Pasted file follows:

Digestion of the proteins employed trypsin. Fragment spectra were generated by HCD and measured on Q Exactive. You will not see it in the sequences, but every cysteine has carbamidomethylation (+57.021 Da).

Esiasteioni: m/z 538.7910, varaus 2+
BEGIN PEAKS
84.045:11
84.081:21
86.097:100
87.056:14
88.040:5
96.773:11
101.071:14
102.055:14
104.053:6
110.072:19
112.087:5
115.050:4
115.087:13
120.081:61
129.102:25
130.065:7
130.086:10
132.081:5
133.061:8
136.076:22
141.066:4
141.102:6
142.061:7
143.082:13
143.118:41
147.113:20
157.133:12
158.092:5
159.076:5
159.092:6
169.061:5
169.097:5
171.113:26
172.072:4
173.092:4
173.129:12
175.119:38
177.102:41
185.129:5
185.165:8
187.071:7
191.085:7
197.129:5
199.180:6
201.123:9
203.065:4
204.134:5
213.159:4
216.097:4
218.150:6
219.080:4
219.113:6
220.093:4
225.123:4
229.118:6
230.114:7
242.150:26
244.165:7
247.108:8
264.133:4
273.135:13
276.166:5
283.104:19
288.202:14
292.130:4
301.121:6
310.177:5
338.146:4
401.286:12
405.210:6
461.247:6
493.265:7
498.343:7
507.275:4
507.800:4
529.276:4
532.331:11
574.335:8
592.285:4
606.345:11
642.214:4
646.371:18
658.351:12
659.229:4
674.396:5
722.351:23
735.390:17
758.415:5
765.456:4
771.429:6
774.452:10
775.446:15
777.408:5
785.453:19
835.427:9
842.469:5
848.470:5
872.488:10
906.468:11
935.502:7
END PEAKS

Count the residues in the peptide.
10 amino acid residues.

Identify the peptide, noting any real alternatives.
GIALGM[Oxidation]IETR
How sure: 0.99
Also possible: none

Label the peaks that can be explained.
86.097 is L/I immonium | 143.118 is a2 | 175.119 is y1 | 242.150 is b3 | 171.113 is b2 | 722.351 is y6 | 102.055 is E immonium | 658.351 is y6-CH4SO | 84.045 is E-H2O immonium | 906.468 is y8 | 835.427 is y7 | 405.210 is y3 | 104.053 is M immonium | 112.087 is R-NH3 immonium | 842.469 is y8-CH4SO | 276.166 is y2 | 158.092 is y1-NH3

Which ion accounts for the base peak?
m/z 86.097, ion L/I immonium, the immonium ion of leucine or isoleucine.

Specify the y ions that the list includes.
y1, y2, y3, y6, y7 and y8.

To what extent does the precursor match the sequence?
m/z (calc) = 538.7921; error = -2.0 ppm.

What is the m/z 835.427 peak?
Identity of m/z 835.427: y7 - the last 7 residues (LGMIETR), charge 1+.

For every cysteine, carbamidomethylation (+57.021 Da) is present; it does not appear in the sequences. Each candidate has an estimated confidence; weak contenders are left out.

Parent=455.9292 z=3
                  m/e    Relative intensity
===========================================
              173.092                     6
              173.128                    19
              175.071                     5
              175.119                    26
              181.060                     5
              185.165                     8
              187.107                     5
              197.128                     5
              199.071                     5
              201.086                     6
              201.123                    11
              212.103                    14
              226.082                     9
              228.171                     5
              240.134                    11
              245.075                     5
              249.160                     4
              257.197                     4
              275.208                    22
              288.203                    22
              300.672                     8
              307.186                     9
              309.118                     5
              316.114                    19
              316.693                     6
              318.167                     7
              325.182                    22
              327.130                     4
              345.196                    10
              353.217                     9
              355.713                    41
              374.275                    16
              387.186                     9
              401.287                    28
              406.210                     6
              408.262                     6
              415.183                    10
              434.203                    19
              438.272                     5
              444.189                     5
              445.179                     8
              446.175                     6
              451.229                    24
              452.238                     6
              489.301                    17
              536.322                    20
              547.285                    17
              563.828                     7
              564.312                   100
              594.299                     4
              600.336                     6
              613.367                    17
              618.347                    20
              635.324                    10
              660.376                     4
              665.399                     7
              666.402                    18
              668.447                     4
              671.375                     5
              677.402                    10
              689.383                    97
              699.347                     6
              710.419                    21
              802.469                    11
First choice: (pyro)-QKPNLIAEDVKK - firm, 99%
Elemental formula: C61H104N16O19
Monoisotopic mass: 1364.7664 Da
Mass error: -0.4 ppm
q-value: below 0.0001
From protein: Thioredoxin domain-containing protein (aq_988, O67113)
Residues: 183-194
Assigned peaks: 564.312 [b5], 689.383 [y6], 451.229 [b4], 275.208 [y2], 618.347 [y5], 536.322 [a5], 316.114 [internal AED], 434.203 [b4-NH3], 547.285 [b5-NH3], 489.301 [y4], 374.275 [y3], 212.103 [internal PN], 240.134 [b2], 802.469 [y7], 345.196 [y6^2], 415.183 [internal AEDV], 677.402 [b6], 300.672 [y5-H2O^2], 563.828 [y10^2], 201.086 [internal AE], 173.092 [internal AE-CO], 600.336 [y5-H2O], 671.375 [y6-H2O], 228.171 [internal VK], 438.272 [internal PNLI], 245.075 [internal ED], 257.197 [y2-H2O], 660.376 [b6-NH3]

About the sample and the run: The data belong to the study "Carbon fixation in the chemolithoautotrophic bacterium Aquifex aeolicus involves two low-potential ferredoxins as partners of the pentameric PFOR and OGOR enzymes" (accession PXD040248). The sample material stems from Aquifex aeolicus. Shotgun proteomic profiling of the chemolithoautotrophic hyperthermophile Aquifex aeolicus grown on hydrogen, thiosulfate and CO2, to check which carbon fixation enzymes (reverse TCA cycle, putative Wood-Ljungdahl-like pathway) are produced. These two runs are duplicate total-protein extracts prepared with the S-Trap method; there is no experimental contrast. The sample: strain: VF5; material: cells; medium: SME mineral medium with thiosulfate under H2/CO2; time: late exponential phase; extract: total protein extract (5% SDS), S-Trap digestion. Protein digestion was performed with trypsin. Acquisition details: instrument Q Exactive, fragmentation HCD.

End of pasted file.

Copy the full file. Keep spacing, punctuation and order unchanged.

Digestion of the proteins employed trypsin. Fragment spectra were generated by HCD and measured on Q Exactive. You will not see it in the sequences, but every cysteine has carbamidomethylation (+57.021 Da).

Esiasteioni: m/z 538.7910, varaus 2+
BEGIN PEAKS
84.045:11
84.081:21
86.097:100
87.056:14
88.040:5
96.773:11
101.071:14
102.055:14
104.053:6
110.072:19
112.087:5
115.050:4
115.087:13
120.081:61
129.102:25
130.065:7
130.086:10
132.081:5
133.061:8
136.076:22
141.066:4
141.102:6
142.061:7
143.082:13
143.118:41
147.113:20
157.133:12
158.092:5
159.076:5
159.092:6
169.061:5
169.097:5
171.113:26
172.072:4
173.092:4
173.129:12
175.119:38
177.102:41
185.129:5
185.165:8
187.071:7
191.085:7
197.129:5
199.180:6
201.123:9
203.065:4
204.134:5
213.159:4
216.097:4
218.150:6
219.080:4
219.113:6
220.093:4
225.123:4
229.118:6
230.114:7
242.150:26
244.165:7
247.108:8
264.133:4
273.135:13
276.166:5
283.104:19
288.202:14
292.130:4
301.121:6
310.177:5
338.146:4
401.286:12
405.210:6
461.247:6
493.265:7
498.343:7
507.275:4
507.800:4
529.276:4
532.331:11
574.335:8
592.285:4
606.345:11
642.214:4
646.371:18
658.351:12
659.229:4
674.396:5
722.351:23
735.390:17
758.415:5
765.456:4
771.429:6
774.452:10
775.446:15
777.408:5
785.453:19
835.427:9
842.469:5
848.470:5
872.488:10
906.468:11
935.502:7
END PEAKS

Count the residues in the peptide.
10 amino acid residues.

Identify the peptide, noting any real alternatives.
GIALGM[Oxidation]IETR
How sure: 0.99
Also possible: none

Label the peaks that can be explained.
86.097 is L/I immonium | 143.118 is a2 | 175.119 is y1 | 242.150 is b3 | 171.113 is b2 | 722.351 is y6 | 102.055 is E immonium | 658.351 is y6-CH4SO | 84.045 is E-H2O immonium | 906.468 is y8 | 835.427 is y7 | 405.210 is y3 | 104.053 is M immonium | 112.087 is R-NH3 immonium | 842.469 is y8-CH4SO | 276.166 is y2 | 158.092 is y1-NH3

Which ion accounts for the base peak?
m/z 86.097, ion L/I immonium, the immonium ion of leucine or isoleucine.

Specify the y ions that the list includes.
y1, y2, y3, y6, y7 and y8.

To what extent does the precursor match the sequence?
m/z (calc) = 538.7921; error = -2.0 ppm.

What is the m/z 835.427 peak?
Identity of m/z 835.427: y7 - the last 7 residues (LGMIETR), charge 1+.

For every cysteine, carbamidomethylation (+57.021 Da) is present; it does not appear in the sequences. Each candidate has an estimated confidence; weak contenders are left out.

Parent=455.9292 z=3
                  m/e    Relative intensity
===========================================
              173.092                     6
              173.128                    19
              175.071                     5
              175.119                    26
              181.060                     5
              185.165                     8
              187.107                     5
              197.128                     5
              199.071                     5
              201.086                     6
              201.123                    11
              212.103                    14
              226.082                     9
              228.171                     5
              240.134                    11
              245.075                     5
              249.160                     4
              257.197                     4
              275.208                    22
              288.203                    22
              300.672                     8
              307.186                     9
              309.118                     5
              316.114                    19
              316.693                     6
              318.167                     7
              325.182                    22
              327.130                     4
              345.196                    10
              353.217                     9
              355.713                    41
              374.275                    16
              387.186                     9
              401.287                    28
              406.210                     6
              408.262                     6
              415.183                    10
              434.203                    19
              438.272                     5
              444.189                     5
              445.179                     8
              446.175                     6
              451.229                    24
              452.238                     6
              489.301                    17
              536.322                    20
              547.285                    17
              563.828                     7
              564.312                   100
              594.299                     4
              600.336                     6
              613.367                    17
              618.347                    20
              635.324                    10
              660.376                     4
              665.399                     7
              666.402                    18
              668.447                     4
              671.375                     5
              677.402                    10
              689.383                    97
              699.347                     6
              710.419                    21
              802.469                    11
First choice: (pyro)-QKPNLIAEDVKK - firm, 99%
Elemental formula: C61H104N16O19
Monoisotopic mass: 1364.7664 Da
Mass error: -0.4 ppm
q-value: below 0.0001
From protein: Thioredoxin domain-containing protein (aq_988, O67113)
Residues: 183-194
Assigned peaks: 564.312 [b5], 689.383 [y6], 451.229 [b4], 275.208 [y2], 618.347 [y5], 536.322 [a5], 316.114 [internal AED], 434.203 [b4-NH3], 547.285 [b5-NH3], 489.301 [y4], 374.275 [y3], 212.103 [internal PN], 240.134 [b2], 802.469 [y7], 345.196 [y6^2], 415.183 [internal AEDV], 677.402 [b6], 300.672 [y5-H2O^2], 563.828 [y10^2], 201.086 [internal AE], 173.092 [internal AE-CO], 600.336 [y5-H2O], 671.375 [y6-H2O], 228.171 [internal VK], 438.272 [internal PNLI], 245.075 [internal ED], 257.197 [y2-H2O], 660.376 [b6-NH3]

About the sample and the run: The data belong to the study "Carbon fixation in the chemolithoautotrophic bacterium Aquifex aeolicus involves two low-potential ferredoxins as partners of the pentameric PFOR and OGOR enzymes" (accession PXD040248). The sample material stems from Aquifex aeolicus. Shotgun proteomic profiling of the chemolithoautotrophic hyperthermophile Aquifex aeolicus grown on hydrogen, thiosulfate and CO2, to check which carbon fixation enzymes (reverse TCA cycle, putative Wood-Ljungdahl-like pathway) are produced. These two runs are duplicate total-protein extracts prepared with the S-Trap method; there is no experimental contrast. The sample: strain: VF5; material: cells; medium: SME mineral medium with thiosulfate under H2/CO2; time: late exponential phase; extract: total protein extract (5% SDS), S-Trap digestion. Protein digestion was performed with trypsin. Acquisition details: instrument Q Exactive, fragmentation HCD.